Tronnes Surveys has practiced in Alberta, Canada, for more than 40 years. President Stephen Tronnes took over from his father, not without a little resistance; “I went into it kicking and screaming,” he said, laughing. “And now I’ve been here 20 years.”

Before joining the family business, Tronnes majored in computer science and said he was “a tech guy, a bit of a programmer and a database designer, and I also took survey law.” That background shaped him and shaped Tronnes Surveys, now a 25-person firm. Under his guidance, Tronnes Surveys has become one of Canada’s most technologically progressive survey firms, using LiDAR, GNSS, GIS, robotic and reflectorless total stations, building information modeling (BIM) and point cloud solutions, and whatever else is needed to serve clients in construction, rail (Canadian Pacific Railway is a major client), roadway infrastructure, development, and municipalities. Interspatial Technologies, an aligned company also headed by Tronnes, develops and supports GIS solutions for African states from its headquarters in Nigeria.

The company has been leading the way in BIM for several years. “We’re ahead of architects around here, that’s for sure,” Tronnes said. “We’ve really embraced it; on the civil side, we used Leica Cyclone, AutoCAD Civil 3D and BIM on 13 major interchanges on the Calgary Ring Road project, using the model as a way to get information to engineers, and then taking data from the model to use in layout. On the building side, we use Cyclone, and Revit, and that’s really being driven by contractors, not so much by architects.”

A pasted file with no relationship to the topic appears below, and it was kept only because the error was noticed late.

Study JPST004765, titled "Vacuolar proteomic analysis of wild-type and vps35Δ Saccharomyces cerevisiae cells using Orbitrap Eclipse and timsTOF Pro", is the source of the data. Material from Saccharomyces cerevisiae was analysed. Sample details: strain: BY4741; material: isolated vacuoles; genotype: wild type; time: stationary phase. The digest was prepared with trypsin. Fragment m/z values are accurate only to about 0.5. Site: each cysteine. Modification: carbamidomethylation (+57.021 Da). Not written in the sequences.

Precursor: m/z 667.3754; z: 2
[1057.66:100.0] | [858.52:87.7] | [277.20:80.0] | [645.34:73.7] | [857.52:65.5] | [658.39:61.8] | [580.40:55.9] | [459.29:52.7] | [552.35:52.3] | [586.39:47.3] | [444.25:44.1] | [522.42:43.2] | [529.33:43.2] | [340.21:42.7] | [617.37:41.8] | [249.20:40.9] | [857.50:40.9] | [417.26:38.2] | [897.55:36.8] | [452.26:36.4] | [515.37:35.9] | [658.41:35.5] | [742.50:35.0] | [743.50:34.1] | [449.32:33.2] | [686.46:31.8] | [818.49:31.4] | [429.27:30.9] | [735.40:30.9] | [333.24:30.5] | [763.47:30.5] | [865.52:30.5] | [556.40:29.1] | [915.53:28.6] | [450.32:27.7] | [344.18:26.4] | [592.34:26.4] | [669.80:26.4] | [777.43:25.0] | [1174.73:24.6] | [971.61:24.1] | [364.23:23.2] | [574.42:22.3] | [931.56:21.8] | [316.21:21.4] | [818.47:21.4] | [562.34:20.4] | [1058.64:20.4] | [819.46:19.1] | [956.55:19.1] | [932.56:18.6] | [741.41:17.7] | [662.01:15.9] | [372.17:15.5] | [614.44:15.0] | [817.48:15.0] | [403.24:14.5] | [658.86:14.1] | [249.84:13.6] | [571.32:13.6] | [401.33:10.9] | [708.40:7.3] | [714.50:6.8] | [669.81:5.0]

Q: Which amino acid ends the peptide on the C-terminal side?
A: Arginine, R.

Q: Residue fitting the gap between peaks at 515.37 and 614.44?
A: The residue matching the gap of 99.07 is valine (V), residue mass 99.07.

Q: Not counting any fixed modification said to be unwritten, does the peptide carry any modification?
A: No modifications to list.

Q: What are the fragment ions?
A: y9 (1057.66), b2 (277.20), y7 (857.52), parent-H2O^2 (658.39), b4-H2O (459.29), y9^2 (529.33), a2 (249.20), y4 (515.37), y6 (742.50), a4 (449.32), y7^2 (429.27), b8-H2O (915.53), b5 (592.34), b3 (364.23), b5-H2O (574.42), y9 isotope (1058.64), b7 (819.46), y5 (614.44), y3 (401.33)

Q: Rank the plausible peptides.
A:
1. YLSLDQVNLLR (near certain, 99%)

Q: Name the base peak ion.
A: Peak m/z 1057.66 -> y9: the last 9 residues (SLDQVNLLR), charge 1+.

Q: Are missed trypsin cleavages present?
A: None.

An all-Leica shop for 15 years, Tronnes Surveys keeps seven Leica Viva TS15s busy, along with multiple Leica GS14 and GS15 GNSS receivers. The company has been interested in laser scanning since they tested a Cyrax 2400 in 2002. In 2004, Tronnes Surveys took the plunge and purchased a Leica ScanStation 1. The firm now uses a Leica ScanStation C10.

“It’s funny, we use our scanner every day,” Tronnes said. “What we’ve done is just incorporate it into our day-to-day workflow.” Tronnes compared scanning now to the early use of GPS receivers. “Initially, a lot of people were skeptical of GPS for surveying, and felt it was impractical. They didn’t want to pay specifically for GPS use. The solution was to sell survey solutions, not technologies, and use GPS to accomplish those solutions more efficiently. And that’s what we’re doing with scanning; our clients don’t need to know how we’re meeting their needs, they just need a deliverable that works and, fairly often, scanning is the best way for us to do that.”

In 2011, the firm’s scanning expertise was relied on heavily when Tronnes Survey was asked to step in on a tricky project involving the Edmonton International Airport’s (EIA) new Combined Office Tower (COT), which includes offices and the air traffic control tower in an eight-story building. And it’s an exceptionally beautiful building: A sleek, undulating zinc cladding system, meant to evoke Edmonton’s sweeping plains landscape, cocoons the COT and strikes a very modern, distinctive note. It’s the crown jewel of EIA, but actually installing the COT’s cladding was a significant challenge for the surveyors and contractors.